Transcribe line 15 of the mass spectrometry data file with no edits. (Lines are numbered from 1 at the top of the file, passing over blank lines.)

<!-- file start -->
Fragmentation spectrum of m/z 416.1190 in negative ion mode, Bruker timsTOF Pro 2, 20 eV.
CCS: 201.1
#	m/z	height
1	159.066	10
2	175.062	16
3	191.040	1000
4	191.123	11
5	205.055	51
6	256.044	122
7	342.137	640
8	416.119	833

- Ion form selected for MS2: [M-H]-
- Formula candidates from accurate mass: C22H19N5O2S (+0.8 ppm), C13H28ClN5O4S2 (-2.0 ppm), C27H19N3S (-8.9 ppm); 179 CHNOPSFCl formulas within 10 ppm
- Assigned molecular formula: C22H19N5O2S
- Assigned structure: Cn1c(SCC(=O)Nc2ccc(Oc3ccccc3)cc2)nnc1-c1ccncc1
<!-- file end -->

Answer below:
- Assigned structure: Cn1c(SCC(=O)Nc2ccc(Oc3ccccc3)cc2)nnc1-c1ccncc1